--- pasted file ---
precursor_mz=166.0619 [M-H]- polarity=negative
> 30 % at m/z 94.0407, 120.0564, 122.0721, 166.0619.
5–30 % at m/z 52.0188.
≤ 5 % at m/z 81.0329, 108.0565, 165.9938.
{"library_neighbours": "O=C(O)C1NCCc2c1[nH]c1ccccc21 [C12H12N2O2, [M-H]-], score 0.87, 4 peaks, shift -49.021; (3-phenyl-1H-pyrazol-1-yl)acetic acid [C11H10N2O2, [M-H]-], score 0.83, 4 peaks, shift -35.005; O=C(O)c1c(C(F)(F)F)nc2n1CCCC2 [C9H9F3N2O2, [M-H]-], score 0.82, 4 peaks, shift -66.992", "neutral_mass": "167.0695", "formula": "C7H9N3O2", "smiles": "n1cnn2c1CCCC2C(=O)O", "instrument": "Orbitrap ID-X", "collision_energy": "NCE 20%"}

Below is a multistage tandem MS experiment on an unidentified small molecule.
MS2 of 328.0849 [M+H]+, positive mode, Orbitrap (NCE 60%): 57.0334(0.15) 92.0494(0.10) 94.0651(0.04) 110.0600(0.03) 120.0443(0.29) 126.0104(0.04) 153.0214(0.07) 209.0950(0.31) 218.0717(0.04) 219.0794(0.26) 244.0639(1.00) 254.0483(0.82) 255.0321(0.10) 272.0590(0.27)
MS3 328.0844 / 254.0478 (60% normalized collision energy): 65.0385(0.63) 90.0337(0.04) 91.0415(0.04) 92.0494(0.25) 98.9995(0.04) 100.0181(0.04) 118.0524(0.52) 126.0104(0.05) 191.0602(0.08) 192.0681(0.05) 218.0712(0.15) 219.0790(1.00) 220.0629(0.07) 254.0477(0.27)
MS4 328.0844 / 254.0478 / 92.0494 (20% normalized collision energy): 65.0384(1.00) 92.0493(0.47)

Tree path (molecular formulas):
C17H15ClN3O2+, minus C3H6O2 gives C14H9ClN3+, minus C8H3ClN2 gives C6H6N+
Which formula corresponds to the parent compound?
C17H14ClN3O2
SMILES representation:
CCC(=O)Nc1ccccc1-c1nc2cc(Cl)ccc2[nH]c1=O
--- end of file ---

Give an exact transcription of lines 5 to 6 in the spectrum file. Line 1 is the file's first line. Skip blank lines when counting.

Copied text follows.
{"library_neighbours": "O=C(O)C1NCCc2c1[nH]c1ccccc21 [C12H12N2O2, [M-H]-], score 0.87, 4 peaks, shift -49.021; (3-phenyl-1H-pyrazol-1-yl)acetic acid [C11H10N2O2, [M-H]-], score 0.83, 4 peaks, shift -35.005; O=C(O)c1c(C(F)(F)F)nc2n1CCCC2 [C9H9F3N2O2, [M-H]-], score 0.82, 4 peaks, shift -66.992", "neutral_mass": "167.0695", "formula": "C7H9N3O2", "smiles": "n1cnn2c1CCCC2C(=O)O", "instrument": "Orbitrap ID-X", "collision_energy": "NCE 20%"}

Below is a multistage tandem MS experiment on an unidentified small molecule.